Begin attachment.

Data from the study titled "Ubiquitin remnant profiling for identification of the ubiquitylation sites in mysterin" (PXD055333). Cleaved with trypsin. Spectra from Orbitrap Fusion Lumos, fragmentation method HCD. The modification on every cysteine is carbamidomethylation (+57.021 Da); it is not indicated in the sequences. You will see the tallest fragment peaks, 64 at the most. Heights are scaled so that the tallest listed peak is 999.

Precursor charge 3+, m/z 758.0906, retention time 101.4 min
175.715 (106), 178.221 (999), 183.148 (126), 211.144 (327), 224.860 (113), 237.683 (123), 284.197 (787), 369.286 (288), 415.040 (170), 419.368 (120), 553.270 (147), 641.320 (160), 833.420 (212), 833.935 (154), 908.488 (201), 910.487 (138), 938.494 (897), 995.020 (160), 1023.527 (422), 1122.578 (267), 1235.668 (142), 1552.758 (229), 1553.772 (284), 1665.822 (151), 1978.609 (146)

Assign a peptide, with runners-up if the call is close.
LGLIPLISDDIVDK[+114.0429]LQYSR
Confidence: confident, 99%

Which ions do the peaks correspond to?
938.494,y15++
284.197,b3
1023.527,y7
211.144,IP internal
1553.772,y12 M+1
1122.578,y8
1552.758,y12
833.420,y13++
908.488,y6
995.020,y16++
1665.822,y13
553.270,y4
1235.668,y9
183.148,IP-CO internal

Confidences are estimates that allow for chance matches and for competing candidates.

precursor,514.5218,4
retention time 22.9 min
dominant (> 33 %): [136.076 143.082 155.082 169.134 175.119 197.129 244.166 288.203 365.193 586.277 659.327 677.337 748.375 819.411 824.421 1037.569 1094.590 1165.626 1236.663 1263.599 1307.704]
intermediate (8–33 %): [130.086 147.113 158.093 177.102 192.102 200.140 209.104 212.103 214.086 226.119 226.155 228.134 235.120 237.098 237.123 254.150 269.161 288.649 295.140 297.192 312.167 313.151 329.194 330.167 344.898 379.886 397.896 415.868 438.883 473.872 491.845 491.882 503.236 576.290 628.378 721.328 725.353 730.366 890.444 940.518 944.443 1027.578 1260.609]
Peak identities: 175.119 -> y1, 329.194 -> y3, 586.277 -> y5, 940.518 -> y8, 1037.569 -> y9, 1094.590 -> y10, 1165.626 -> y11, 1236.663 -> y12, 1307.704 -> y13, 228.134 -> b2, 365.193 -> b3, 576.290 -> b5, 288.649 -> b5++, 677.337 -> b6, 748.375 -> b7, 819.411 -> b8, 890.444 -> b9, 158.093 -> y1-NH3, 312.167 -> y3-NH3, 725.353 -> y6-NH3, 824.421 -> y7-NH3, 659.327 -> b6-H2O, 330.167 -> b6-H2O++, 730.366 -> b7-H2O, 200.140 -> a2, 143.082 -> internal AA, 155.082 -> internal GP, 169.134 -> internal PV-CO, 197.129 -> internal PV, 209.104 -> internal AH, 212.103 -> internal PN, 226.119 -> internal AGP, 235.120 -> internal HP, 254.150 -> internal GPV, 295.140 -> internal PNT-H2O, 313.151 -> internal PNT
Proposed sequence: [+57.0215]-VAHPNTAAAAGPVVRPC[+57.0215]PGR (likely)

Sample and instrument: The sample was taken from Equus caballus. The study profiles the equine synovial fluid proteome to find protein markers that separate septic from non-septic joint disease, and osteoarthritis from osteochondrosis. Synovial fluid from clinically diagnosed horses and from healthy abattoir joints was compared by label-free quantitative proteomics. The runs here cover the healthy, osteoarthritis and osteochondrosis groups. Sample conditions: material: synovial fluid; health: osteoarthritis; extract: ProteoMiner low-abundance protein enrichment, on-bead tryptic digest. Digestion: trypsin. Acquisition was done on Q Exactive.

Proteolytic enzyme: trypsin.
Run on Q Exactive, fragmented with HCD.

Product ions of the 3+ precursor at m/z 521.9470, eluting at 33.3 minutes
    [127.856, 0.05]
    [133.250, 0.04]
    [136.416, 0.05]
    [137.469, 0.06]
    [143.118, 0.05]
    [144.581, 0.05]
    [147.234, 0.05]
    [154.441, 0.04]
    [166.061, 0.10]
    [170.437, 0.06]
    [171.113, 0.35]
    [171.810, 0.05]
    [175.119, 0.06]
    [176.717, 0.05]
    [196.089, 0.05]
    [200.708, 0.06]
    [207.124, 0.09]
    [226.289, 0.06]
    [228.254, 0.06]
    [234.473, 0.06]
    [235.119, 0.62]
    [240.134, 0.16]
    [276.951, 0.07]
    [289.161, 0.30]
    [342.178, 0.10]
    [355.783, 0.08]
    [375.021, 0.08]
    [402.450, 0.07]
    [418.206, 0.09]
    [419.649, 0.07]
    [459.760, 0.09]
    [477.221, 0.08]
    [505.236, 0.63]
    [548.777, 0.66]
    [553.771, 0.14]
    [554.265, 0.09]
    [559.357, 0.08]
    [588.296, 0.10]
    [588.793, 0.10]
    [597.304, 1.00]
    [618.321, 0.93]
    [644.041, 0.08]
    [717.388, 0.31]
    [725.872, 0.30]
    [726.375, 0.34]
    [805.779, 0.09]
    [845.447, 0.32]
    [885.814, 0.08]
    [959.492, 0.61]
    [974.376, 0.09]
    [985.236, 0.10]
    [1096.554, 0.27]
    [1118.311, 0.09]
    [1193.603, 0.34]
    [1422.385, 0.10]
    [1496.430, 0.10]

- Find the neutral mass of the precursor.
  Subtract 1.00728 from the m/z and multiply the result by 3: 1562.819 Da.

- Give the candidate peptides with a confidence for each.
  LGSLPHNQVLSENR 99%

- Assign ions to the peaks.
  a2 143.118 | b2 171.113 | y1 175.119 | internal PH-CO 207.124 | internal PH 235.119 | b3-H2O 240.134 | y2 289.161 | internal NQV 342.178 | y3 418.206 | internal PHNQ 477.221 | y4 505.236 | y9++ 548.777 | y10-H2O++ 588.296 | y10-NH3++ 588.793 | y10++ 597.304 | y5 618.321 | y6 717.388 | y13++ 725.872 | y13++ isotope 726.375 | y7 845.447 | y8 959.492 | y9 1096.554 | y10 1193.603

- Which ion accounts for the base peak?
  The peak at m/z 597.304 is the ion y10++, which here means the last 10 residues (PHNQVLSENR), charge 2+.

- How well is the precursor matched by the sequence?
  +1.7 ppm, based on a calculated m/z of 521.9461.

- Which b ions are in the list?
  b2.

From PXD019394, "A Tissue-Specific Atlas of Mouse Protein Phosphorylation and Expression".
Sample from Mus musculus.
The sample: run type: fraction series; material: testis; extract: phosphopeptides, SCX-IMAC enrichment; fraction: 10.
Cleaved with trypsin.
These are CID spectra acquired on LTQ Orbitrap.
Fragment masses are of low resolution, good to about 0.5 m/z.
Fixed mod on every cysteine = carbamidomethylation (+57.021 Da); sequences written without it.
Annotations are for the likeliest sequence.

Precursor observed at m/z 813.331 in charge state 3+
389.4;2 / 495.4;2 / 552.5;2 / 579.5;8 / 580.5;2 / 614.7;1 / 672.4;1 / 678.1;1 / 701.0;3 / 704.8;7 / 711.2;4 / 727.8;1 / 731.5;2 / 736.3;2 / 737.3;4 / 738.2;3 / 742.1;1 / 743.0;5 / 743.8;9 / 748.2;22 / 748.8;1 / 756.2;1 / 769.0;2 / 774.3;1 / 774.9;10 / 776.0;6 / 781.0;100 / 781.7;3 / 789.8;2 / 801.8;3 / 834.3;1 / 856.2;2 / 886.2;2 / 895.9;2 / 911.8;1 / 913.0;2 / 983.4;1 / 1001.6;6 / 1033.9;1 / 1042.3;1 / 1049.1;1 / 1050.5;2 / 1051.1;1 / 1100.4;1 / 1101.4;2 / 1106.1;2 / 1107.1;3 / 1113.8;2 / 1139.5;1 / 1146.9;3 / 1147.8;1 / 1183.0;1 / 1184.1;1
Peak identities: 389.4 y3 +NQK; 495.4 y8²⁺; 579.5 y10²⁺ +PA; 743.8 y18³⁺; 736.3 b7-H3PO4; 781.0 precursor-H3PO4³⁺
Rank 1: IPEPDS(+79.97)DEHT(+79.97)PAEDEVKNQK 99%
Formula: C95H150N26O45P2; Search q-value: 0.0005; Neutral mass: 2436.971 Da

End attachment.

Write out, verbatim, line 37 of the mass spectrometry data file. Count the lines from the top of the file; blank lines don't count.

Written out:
    [143.118, 0.05]